Hells Angels Still Alive and Violent, With California Arrests for Murder, Attacks on Rivals and a Marijuana Farm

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The Hells Angels' logo, the "death's head" on the back of a motorcycle vest. U.S. Attorney's Office

In an indictment that reads like a script for the violent television drama Sons of Anarchy, federal prosecutors on Monday charged 11 members of the Hells Angels motorcycle gang with wreaking death and destruction in California over the past 10 years.

Members of the Hells Angels motorcycle gang in Sonoma County, a scenic area of Northern California more often associated with posh wine tours, carried out attacks against rival gang members and anyone who disrespected a Hells Angel member or broke any of gang rules, federal prosecutors said.

The gang members kept a massive armory of shotguns, rifles, brass knuckles, a "homemade mace-type weapon" and a large number of knives—and back in 2007 they used mortgage fraud to obtain a home where they established an indoor marijuana farm, according to the indictment.

The most serious crime, however, took place when Jonathan "Jon Jon" Nelson, the president of the Sonoma County chapter of the Hells Angels, told an unnamed victim to meet with Brian Wendt, the president of the Fresno County chapter of the Hells Angels—with Wendt then murdering the victim, the indictment states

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Other crimes laid against the gang members include drug trafficking, assault, robbery, illegal guns and witness intimidation.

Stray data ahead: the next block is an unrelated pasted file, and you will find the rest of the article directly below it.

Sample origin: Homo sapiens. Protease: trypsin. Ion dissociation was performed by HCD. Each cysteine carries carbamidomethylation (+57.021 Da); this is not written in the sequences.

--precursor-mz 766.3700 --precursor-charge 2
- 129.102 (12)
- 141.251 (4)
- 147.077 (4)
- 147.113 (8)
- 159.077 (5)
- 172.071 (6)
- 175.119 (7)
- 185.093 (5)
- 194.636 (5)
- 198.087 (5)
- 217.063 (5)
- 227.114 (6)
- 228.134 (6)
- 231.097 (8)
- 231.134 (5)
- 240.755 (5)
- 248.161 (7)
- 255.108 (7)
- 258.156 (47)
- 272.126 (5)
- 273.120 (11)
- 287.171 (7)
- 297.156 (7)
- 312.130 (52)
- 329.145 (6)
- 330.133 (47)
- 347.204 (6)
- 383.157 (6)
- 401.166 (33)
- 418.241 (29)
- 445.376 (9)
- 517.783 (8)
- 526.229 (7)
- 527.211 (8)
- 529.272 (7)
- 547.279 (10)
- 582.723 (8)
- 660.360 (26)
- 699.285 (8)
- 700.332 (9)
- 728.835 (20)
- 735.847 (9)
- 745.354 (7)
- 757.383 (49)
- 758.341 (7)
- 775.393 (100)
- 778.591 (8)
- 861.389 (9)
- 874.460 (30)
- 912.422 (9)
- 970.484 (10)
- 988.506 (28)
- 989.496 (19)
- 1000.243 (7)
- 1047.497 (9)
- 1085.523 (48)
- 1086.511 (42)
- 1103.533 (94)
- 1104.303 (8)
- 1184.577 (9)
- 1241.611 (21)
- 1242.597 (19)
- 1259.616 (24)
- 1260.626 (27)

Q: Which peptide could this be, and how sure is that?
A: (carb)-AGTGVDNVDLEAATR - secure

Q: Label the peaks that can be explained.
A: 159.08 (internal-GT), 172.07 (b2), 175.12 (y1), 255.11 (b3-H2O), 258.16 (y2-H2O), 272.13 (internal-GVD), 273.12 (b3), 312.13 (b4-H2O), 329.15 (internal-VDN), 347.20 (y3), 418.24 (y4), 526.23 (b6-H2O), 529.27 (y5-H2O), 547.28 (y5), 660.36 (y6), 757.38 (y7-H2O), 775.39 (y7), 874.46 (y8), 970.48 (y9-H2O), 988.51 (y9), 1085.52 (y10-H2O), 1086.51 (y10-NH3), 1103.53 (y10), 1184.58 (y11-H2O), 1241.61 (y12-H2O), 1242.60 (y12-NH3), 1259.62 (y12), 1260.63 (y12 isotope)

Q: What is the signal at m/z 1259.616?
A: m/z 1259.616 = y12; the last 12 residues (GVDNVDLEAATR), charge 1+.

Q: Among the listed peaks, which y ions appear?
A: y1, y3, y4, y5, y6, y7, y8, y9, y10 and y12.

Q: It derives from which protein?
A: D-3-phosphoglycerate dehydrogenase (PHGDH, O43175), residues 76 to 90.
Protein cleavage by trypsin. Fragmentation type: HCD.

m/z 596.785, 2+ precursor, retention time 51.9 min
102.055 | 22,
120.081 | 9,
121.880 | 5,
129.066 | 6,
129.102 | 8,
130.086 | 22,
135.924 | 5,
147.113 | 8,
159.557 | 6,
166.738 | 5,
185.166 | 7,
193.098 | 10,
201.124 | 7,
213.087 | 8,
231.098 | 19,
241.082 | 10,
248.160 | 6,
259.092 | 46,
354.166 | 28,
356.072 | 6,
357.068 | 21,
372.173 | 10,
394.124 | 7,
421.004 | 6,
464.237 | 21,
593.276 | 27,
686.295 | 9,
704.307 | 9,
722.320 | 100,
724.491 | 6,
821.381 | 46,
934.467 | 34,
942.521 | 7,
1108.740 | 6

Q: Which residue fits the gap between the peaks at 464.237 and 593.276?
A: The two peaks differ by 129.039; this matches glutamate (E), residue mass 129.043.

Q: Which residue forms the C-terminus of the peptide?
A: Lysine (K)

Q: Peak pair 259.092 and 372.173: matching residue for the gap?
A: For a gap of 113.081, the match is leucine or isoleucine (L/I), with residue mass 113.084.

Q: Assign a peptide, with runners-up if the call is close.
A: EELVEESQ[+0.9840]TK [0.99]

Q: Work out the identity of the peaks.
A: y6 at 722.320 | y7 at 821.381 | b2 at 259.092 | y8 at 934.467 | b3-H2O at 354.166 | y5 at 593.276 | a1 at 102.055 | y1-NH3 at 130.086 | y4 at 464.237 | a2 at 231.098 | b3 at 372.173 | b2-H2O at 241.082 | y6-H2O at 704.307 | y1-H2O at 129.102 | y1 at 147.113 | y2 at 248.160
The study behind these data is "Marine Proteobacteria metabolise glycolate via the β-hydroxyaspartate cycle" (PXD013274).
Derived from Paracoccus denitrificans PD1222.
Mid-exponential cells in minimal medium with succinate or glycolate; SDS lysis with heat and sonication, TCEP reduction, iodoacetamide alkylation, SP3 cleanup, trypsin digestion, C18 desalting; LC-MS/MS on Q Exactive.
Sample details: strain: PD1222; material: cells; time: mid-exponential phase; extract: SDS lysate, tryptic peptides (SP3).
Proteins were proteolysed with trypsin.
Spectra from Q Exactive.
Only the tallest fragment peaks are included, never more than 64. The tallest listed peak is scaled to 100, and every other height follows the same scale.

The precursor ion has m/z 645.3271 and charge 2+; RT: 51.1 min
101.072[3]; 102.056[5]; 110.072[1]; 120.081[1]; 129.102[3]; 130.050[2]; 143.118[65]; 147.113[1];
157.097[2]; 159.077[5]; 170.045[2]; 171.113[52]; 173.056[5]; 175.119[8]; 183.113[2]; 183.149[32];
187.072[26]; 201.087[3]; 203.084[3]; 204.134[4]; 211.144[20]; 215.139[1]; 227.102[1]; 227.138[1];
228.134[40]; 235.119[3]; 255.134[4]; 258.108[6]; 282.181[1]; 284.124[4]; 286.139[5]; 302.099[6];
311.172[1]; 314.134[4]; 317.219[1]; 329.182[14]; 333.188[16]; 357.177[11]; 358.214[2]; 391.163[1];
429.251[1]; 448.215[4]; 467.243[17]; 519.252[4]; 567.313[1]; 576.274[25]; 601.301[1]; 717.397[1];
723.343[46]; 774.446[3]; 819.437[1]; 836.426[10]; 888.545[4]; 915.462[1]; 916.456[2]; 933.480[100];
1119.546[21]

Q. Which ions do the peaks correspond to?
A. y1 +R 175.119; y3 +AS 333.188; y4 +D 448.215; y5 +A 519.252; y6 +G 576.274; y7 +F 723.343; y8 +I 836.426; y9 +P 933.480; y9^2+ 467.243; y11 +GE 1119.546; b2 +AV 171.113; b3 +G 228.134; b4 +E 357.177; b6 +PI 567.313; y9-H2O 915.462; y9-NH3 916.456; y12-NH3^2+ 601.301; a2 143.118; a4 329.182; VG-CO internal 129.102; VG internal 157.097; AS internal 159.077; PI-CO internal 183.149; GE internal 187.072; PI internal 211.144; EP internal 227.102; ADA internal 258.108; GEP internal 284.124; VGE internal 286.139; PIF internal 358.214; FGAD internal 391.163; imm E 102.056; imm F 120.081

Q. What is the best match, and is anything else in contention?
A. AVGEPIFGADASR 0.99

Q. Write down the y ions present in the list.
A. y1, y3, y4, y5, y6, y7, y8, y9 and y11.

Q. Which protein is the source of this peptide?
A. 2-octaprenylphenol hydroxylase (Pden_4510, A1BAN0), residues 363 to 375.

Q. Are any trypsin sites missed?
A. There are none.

"This week we have taken a significant step toward bringing to justice an alleged conspiracy whose aim has been to commit violent crimes," U.S. Attorney Brian Stretch, of the Northern District of California, said in a statement Monday.

Another Hells Angels member sexually assaulted someone identified only as "Victim 6" last year, threatening during the attack to hurt Victim 6's family if they reported the assault.

While the Hells Angels are sometimes thought to be extinct or remnants of the 1960s counterculture movement, recent arrests—such as the arrest of six Hells Angels near New York City in March—show they are still active. There are about 800 Hells Angels members in the U.S., spread over 92 chapters in 27 states and up to 2,500 worldwide, the U.S. Department of Justice said earlier this year.

The indictment also revealed some of the inner workings of the Sonoma County chapter of the Hells Angels.

Becoming a member of the gang is a formal process, with the hopeful member first serving as a "hangaround" who performs menial tasks and tries to gain the respect of full members. The next stage in the process is to become a "prospect," at which point the prospective member can attend Hells Angels meetings, which are called "church."

Members Of Sonoma Motorcycle Gang Charged With Murder,
Racketeering Conspiracy, And Related Crimes https://t.co/amZA5nLqJW

— U.S. Attorney NDCA (@USAO_NDCA) November 20, 2017

"On motorcycle trips by the chapter, or 'runs,' they are expected to hold firearms," the indictment states. "A person generally is a prospect for a year before being considered for full membership."

The Hells Angels gang is intensely image-conscious and tries to frame arrests like the ones announced Monday as "a few bad apples" and not connected to the gang, says Julian Sher, a Canadian investigative journalist who has written books about motorcycle gangs, tells Newsweek. "The Hells Angels care more about their image than any other crime group," says Sher.

The Hells Angels charged Monday face up to life in prison if convicted on the top conspiracy charge.